Marshall Goldsmith is a world authority on helping successful leaders achieve positive, measurable change in behavior for themselves, their people, and their teams. He also works extensively in the field of executive education. Last month, California's Alliant International University named their management school after him—the Marshall Goldsmith School of Management. Marshall plans to work with the school to develop a program which provides practical education at all levels, including a premier leadership development website.

In addition to writing numerous articles and columns, Marshall has authored or co-edited 20 books. The most recent, co-edited with Laurence Lyons, is the seco nd edition of "Coaching for Leadership: The Practice of Leadership Coaching from the World's Greatest Coaches." Released in October 2005, it shares the well-researched best practices of the world's greatest leadership coaches.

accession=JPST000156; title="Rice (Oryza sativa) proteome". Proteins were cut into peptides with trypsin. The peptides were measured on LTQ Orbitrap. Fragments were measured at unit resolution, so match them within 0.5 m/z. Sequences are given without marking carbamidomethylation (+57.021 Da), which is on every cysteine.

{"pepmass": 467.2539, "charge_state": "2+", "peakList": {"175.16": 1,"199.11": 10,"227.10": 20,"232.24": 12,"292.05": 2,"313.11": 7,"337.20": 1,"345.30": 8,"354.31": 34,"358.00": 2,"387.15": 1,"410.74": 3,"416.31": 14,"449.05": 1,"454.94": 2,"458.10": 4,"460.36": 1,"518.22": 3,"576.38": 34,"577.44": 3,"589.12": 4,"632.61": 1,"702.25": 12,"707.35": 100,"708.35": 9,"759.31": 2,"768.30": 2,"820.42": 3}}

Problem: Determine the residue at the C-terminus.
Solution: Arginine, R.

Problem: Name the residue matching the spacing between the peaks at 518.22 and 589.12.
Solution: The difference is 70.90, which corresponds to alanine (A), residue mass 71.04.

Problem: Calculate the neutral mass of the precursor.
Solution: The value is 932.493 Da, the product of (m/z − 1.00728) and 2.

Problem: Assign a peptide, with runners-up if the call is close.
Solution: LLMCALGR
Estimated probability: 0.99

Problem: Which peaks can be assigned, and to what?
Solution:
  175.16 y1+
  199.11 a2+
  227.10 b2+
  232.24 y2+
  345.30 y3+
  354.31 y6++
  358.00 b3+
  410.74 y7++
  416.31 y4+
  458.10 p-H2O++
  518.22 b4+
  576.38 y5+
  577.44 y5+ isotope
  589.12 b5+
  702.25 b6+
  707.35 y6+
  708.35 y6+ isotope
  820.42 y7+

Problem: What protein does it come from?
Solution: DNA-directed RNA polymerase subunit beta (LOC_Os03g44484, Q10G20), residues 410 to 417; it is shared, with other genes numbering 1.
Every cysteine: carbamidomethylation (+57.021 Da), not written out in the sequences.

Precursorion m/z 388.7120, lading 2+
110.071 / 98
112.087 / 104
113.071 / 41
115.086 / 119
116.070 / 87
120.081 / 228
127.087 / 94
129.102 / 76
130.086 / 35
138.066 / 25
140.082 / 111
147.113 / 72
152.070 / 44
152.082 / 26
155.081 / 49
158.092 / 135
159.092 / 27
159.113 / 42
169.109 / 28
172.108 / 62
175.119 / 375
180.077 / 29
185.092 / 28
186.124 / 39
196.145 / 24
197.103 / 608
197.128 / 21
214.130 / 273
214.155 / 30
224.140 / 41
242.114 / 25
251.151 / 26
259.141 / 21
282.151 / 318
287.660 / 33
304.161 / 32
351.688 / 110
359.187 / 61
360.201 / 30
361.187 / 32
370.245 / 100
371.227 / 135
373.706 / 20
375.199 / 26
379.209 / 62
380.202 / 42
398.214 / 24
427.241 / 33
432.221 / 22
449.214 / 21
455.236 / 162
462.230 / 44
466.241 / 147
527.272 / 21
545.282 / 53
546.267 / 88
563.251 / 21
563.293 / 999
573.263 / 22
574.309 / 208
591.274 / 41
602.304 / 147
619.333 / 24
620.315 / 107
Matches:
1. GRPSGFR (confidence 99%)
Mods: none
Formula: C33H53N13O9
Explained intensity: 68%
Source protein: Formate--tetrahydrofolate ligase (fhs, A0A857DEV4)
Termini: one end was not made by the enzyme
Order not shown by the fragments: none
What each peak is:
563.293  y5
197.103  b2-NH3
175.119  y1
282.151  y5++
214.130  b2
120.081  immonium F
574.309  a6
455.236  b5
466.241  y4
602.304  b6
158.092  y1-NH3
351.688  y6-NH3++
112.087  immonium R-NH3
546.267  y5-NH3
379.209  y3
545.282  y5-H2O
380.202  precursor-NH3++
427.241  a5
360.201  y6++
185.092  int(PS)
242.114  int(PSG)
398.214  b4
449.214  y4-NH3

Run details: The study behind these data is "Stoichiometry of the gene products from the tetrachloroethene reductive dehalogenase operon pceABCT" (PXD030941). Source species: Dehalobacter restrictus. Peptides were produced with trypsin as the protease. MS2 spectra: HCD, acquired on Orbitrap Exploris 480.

Marshall's articles and videos are available at www.marshallgoldsmithlibrary.com. You can also read more about Marshall in the WABC Coach Directory.

This article first appeared in Business Coaching Worldwide (Summer 2006, Volume 2, Issue 2). Copyright © 2011 WABC Coaches Inc. All rights reserved.

If you wish to reproduce this article in any material form, you must first contact WABC for permission.